Mass effect. Associated complaints- Myomatous uterus has an enlarged and irregular shape and can cause some specific complaints due to the pressure of fibroids in certain places. These complaints and symptoms include groin pain or pressure, urinary tract or bowel obstruction, or vascular compression.
Press or pain in the groin – In general, a feeling of pressure in the groin is common in patients with fibroids, but is less common than abnormal bleeding.
Back pain can sometimes be related to the presence of fibroids, but other possible causes should be considered.
Urinary tract or bowel problems – The urinary tract or intestines can be compressed by fibroids, depending on their size and location . Symptoms and findings include the following:
Urinary tract complaints - Complaints such as inability to urinate completely, very frequent urination and rarely pressure on the kidney tract may occur due to myomas growing on the bladder in the front of the uterus.
Intestinal complaints - Myomas that put pressure on the anus can cause constipation.
Painful periods – Painful periods are a complaint expressed by many patients with fibroids. In many patients, this pain appears to be associated with heavy menstrual flow and/or passage of clot.
Painful sexual intercourse – It is controversial whether patients with myomas are more likely to experience painful intercourse than those without fibroids
Infertility or pregnancy-related complications – Leiomyomas that disrupt the uterine cavity (intramural with a submucosal or intracavitary component) are thought to cause difficulty conceiving and an increased risk of miscarriage. Additionally, leiomyomas have also been associated with adverse pregnancy outcomes.
Myoma prolapse – Rarely, a submucosal leiomyoma prolapses from the cervix and presents with a mass, bleeding, and possible ulceration or infection.
Diagnostic Methods of Myomas
Clinical diagnosis of uterine myomas is made based on pelvic examination and pelvic ultrasound findings. Characteristic complaints further support the clinical diagnosis, although most patients are asymptomatic.
Pelvic examination findings typically include the presence of an enlarged, mobile uterus with an irregular contour on palpation; However, small submucosal or intramural fibroids will not produce a visibly enlarged uterus or an irregular contour. The most common complaints are heavy or prolonged menstrual bleeding, and fibroids may be associated with pelvic pain, infertility, or other symptoms. Typically, clinical diagnosis is confirmed by pelvic ultrasound.
Complaints about fibroids - The most common symptoms of uterine fibroids are heavy or prolonged menstrual bleeding, pelvic pain. or pressure and infertility. The duration, severity, and impact on quality of life of all conditions should be evaluated.
It is important to evaluate the severity of heavy or prolonged menstrual bleeding. A bleeding history is taken and the volume and duration of bleeding are revealed. If there is a possibility that the patient is pregnant, a pregnancy test should be performed. Additionally, depending on the bleeding pattern and risk factors, the clinician may evaluate the risk of endometrial hyperplasia or cancer and whether endometrial sampling is performed.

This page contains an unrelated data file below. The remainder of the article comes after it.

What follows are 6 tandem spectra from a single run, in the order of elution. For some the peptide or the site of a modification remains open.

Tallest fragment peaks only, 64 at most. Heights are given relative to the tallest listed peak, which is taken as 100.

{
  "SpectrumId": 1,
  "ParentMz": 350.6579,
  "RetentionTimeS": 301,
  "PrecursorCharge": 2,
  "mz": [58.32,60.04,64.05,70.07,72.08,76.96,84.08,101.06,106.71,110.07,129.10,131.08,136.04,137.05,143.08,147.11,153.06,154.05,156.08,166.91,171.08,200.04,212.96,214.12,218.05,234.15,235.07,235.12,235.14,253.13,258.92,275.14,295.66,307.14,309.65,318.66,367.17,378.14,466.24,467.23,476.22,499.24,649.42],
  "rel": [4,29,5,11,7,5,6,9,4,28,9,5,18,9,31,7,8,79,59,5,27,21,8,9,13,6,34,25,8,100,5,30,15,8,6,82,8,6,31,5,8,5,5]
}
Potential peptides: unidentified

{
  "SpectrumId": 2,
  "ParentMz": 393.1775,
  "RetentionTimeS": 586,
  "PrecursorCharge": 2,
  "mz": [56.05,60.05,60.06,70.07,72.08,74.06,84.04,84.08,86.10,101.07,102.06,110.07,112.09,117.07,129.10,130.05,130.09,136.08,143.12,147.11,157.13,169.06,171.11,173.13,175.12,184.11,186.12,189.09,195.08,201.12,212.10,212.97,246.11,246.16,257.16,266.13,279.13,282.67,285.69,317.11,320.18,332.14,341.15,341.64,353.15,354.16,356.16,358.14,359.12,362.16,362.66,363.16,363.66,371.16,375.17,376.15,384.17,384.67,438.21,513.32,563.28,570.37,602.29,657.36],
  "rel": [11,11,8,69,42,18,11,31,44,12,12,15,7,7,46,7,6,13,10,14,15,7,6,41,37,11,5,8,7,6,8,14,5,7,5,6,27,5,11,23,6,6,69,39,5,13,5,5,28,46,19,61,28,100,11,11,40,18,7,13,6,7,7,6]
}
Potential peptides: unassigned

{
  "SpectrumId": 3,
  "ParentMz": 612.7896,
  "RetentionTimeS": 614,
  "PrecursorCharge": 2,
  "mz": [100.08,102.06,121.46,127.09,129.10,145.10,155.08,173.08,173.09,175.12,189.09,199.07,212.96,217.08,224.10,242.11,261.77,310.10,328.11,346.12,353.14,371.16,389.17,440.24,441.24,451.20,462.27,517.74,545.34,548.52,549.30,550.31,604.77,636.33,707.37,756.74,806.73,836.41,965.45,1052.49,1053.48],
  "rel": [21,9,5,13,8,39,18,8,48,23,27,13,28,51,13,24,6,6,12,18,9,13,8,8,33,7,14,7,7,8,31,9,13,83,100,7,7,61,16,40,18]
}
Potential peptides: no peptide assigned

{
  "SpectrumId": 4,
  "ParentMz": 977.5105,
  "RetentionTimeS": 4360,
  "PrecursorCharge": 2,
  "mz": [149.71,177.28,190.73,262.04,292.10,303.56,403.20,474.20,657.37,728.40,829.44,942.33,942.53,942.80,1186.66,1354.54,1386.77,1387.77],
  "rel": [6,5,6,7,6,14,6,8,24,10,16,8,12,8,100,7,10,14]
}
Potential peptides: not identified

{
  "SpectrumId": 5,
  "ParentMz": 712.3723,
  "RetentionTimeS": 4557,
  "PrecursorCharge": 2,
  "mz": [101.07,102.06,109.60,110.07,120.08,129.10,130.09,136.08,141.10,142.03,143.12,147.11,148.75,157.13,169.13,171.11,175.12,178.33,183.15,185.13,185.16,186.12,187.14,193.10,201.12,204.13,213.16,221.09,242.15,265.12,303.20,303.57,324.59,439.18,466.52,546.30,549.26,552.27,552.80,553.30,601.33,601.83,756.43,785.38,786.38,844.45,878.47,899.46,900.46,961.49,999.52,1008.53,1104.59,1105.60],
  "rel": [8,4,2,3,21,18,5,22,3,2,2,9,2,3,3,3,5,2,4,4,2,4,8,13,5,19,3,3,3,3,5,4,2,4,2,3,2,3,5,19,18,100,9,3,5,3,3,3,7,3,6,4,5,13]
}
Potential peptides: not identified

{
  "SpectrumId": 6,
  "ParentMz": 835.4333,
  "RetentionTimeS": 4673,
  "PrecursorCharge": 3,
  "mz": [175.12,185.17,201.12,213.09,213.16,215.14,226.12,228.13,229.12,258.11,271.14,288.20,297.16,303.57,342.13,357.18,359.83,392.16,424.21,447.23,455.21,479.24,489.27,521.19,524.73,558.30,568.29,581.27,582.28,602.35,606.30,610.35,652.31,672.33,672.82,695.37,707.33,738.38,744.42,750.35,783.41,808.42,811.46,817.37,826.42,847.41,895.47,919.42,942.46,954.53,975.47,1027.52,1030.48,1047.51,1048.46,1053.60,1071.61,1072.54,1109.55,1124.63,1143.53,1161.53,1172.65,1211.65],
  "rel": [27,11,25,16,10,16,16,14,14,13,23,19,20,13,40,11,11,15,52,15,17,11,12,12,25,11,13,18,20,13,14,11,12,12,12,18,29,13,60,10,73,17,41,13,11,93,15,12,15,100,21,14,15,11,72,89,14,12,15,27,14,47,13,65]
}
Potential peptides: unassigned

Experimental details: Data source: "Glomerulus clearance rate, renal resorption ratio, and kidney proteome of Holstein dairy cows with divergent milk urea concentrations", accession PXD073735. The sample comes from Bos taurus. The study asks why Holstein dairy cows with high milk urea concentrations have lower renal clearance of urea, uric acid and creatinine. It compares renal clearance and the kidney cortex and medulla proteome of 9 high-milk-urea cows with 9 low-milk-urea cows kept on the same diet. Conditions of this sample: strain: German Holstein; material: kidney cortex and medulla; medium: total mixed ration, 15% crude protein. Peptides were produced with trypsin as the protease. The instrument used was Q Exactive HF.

For patients with groin pain or pressure, the location, severity and characteristics of the pain should be evaluated. Pain related to fibroids is unlikely to have an acute onset, except in rare cases of fibroid torsion and degeneration. Additionally, while some patients with fibroids experience painful periods, the pain associated with fibroids may also not be cyclical. Menstrual-related pain may also indicate adenomyosis, endometriosis, or primary painful menstruation.
Patients may be presented with other potential pain or lumps, such as painful sexual intercourse, inability to urinate, or constipation. You should be asked about symptoms related to fibroids.
The patient should be asked about infertility, recurrent miscarriage or pregnancy complications that may be related to fibroids.
Physical examination – The physical examination includes an abdominal and pelvic examination. Patients with severe menstrual bleeding may become anemic.
Abdominal examination should include palpation for a pelvic-abdominal mass. The uterus with large fibroids can be palpated abdominally. The uterine fundus level should be noted.
A comprehensive pelvic examination is performed. Size, contour, and mobility should be noted during the bimanual pelvic examination. An enlarged, mobile uterus with an irregular contour is suggestive of a fibroid uterus. These findings are useful to track changes in the uterus over time and to aid in surgical planning (e.g., transverse or vertical incision, vaginal surgery, or abdominal approach).
Rarely, a vaginal examination may reveal a fibroid protruding from the cervix into the vagina. . Prolapsed fibroids should be removed and differentiated from a large endocervical or endometrial polyp by the intact consistency of the tissue and evaluation of pathology.
Laboratory testing – Laboratory tests have no role in diagnosing fibroids, but the following may include other associated conditions: It is important in the evaluation of:
Pregnancy – If the patient is pregnant, a pregnancy test should be performed in urine or blood
Anemia – For those with anemia, clinicians should consider bleeding disorders. It should also take into account accompanying etiologies, including.